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El Paso Museum of Art
Current Exhibitions

VANISHING ICE: Alpine and Polar Landscapes in Art, 1775-2012
June 1, 2014  – August 24, 2014
Woody and Gayle Hunt Family Gallery
Len Jenshel (American b. 1949) 
Narsaq Sound, Greenland, 2001
 C-print, 26 x 30 in.  
Courtesy of the artist and Joseph Bellows Gallery, La Jolla, CA
The EPMA’s major summer ticketed exhibition is Vanishing Ice: Alpine and Polar Landscapes in Art, 1775–2012, curated by Barbara Matilsky of the Whatcom Museum in Bellingham, Washington, where the exhibition premiered. Following its presentation in El Paso, Vanishing Ice will tour internationally to appear at the McMichael Canadian Art Collection in Kleinburg, Ontario. The Whatcom also created a website for the exhibition:
Combining international work in a variety of media by historical artists such as Ansel Adams, Thomas Hart Benton, Albert Bierstadt, and Gustave Doré and contemporary creators such as Olaf Otto Becker, Jean de Pomereu, Alexis Rockman, and Spencer Tunick, Vanishing Ice considers this diverse and stunning landscape imagery within the context of global warming. The exhibition traces the emerging popularity of alpine and polar landscapes in the eighteenth century, and their evolving meanings through time—for instance, as records of previously uncharted realms and geologic history or as exceptional expressions of the Romantic sublime or the cosmic and spiritual in nature. We also learn notable parallels between the original artist-naturalist-explorers who traveled to icy regions in association with government-or business-sponsored research or commercial voyages, and many contemporary artists who collaborate closely with scientists and writers to investigate and call attention to the fragility and fate of these areas under climate change.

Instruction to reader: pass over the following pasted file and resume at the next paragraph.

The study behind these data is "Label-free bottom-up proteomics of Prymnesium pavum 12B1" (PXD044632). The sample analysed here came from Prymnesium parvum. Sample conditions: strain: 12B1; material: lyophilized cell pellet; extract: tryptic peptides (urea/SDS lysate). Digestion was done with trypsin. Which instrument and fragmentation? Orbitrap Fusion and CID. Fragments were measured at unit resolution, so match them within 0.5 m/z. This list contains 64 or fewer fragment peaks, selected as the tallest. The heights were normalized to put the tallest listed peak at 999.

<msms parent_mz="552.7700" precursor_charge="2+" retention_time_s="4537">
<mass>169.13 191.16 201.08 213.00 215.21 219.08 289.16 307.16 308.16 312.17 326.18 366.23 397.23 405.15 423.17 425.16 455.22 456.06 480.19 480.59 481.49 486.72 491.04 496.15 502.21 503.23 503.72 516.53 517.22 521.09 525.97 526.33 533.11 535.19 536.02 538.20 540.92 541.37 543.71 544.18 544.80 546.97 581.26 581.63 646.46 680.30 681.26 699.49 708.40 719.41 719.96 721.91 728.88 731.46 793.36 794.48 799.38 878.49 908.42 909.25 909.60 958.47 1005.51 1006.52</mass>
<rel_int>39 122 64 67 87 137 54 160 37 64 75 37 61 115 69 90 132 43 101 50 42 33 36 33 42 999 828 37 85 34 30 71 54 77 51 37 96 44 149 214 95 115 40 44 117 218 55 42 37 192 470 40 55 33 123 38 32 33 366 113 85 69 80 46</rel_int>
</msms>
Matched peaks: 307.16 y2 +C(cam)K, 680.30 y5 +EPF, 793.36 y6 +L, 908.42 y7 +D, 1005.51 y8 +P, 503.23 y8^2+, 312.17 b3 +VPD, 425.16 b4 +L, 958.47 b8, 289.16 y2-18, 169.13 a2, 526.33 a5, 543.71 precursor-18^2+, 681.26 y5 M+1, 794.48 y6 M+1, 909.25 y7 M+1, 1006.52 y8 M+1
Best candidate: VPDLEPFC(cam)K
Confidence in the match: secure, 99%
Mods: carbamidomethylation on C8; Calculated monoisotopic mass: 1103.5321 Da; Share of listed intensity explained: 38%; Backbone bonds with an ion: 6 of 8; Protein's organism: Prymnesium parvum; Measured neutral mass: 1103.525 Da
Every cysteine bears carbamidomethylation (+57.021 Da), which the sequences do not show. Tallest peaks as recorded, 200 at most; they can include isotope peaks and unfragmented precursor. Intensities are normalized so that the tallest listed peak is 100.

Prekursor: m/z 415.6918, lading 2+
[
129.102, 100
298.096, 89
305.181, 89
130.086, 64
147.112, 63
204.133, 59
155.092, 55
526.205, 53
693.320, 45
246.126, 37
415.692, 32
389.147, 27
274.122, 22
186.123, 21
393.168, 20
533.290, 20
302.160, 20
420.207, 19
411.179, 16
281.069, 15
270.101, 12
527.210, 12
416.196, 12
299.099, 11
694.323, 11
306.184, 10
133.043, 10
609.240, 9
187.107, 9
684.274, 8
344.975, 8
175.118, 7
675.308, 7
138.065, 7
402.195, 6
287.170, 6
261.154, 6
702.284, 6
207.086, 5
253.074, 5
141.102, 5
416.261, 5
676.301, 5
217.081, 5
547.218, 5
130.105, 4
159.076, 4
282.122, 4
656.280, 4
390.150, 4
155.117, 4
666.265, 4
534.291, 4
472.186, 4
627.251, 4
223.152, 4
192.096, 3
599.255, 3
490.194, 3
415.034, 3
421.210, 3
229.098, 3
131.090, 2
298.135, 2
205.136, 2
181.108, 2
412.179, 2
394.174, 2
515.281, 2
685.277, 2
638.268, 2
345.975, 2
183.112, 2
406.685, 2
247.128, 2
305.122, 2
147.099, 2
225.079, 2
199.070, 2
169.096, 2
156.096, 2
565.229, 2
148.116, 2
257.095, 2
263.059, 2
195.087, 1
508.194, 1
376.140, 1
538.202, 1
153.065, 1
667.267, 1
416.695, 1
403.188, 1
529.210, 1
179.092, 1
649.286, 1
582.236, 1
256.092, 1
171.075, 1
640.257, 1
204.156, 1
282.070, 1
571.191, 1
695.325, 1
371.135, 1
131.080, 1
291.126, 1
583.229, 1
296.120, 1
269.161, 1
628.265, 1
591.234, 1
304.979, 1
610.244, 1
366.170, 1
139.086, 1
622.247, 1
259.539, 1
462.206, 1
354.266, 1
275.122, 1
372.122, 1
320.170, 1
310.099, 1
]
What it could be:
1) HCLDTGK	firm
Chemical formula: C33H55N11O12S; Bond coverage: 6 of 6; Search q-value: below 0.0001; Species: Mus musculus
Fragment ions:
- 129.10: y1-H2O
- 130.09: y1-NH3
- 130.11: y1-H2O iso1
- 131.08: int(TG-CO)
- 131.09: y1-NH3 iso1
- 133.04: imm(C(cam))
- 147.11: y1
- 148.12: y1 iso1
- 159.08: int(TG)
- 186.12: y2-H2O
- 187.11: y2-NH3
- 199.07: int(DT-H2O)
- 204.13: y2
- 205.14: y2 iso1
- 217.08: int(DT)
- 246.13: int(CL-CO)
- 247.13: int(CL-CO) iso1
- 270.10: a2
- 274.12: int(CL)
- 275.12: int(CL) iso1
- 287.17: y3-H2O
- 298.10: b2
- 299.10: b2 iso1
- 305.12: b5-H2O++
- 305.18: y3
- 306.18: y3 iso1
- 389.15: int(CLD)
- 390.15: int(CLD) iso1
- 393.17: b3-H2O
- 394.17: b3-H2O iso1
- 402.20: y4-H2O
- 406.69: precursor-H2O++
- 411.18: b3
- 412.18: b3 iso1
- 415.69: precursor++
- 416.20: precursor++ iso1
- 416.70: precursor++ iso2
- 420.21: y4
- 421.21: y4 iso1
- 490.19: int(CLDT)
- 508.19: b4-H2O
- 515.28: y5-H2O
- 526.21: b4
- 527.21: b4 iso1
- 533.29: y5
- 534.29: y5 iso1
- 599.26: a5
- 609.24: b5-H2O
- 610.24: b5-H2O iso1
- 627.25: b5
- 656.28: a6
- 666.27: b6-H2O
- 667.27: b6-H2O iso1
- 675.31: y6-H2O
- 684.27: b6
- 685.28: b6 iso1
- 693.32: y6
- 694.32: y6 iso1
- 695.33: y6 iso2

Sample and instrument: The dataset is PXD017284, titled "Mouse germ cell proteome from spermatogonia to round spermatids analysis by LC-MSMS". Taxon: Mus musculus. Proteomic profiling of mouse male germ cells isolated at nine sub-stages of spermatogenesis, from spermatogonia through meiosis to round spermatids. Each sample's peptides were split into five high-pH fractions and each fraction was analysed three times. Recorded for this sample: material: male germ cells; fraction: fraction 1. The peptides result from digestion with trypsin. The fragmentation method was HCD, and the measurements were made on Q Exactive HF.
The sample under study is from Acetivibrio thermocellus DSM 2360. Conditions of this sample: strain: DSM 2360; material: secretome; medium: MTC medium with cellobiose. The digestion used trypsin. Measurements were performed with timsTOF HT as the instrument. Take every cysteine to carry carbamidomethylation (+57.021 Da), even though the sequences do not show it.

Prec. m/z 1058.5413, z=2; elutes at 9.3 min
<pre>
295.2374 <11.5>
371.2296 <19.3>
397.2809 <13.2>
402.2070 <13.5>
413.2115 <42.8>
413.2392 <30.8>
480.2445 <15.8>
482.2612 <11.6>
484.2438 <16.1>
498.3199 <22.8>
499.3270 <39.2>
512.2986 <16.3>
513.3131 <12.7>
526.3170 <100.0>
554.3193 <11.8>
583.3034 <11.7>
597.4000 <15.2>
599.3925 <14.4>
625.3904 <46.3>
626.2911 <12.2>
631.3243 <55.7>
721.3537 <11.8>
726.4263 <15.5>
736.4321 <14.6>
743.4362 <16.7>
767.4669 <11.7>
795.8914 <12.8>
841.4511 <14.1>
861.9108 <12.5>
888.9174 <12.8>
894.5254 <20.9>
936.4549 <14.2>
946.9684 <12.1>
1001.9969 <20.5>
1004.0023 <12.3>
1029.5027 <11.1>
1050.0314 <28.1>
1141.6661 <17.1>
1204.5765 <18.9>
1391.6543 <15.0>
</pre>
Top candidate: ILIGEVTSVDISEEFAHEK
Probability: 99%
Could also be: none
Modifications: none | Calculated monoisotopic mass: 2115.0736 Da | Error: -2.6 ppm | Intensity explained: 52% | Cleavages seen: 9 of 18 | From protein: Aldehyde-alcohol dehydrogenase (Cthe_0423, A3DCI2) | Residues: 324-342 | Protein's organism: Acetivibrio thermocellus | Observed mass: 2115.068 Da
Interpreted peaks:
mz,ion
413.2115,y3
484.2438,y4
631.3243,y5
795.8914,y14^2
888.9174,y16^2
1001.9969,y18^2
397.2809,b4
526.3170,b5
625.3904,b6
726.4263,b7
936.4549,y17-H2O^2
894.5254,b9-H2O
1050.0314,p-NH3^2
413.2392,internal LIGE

In addition to presenting great art and enriching our knowledge of climate history and issues, Vanishing Ice offers local audiences exposure to unfamiliar topography very different from the Chihuahuan Desert—as well as the chance to beat the heat this Summer in El Paso! And finally, the Nepalese-born American artist Jyoti Duwadi will create a large ice installation outside the museum for the opening reception; Duwadi’s melting work references the beauty, grandeur, and fragility of ice in this contemporary age of unprecedented global warming.
Special Exhibition Ticketing
Non-member adults age 13+ $5
EPMA member adults, children age 12 and under     FREE
Active Military personnel and their family with ID FREE
Vanishing Ice: Alpine and Polar Landscapes in Art 1775 – 2012 was organized by the Whatcom Museum. Major funding has been provided by The Paul G. Allen Family Foundation and the National Endowment for the Arts, with additional support from the Norcliffe Foundation, the Washington State Arts Commission, the City of Bellingham,  and furthermore: a program of the J.M. Kaplan Fund.

Water, Water Everywhere: Paean to a Vanishing Resource
                                                  June 1, 2014 – August 24, 2014                                                             
Peter and Margaret de Wetter Gallery
Photo by Shireen Malik, 2011
Water is the world’s most crucial commodity and basis for all life on earth; its preservation and protection thus present one of our greatest environmental challenges. Continuing the long and noble tradition of art as cultural and political critique, Water Water Everywhere: Paean to a Vanishing Resource is an exhibition of video work examining water issues, the films being looped together and projected in the EPMA’s Peter and Margaret de Wetter Gallery. Intended to complement the larger Summer exhibition Vanishing Ice, this show features works that range in duration from less than a minute to half an hour. The films move in approach from artistic to documentary, and the international array of artists represented explore water from personal, social, and political perspectives. The works are experimental, educational, humorous, solemn, animated, or acted. Water Water Everywhere was curated by Jennifer Heath and organized by Baksun Arts & Books in Boulder, Colorado.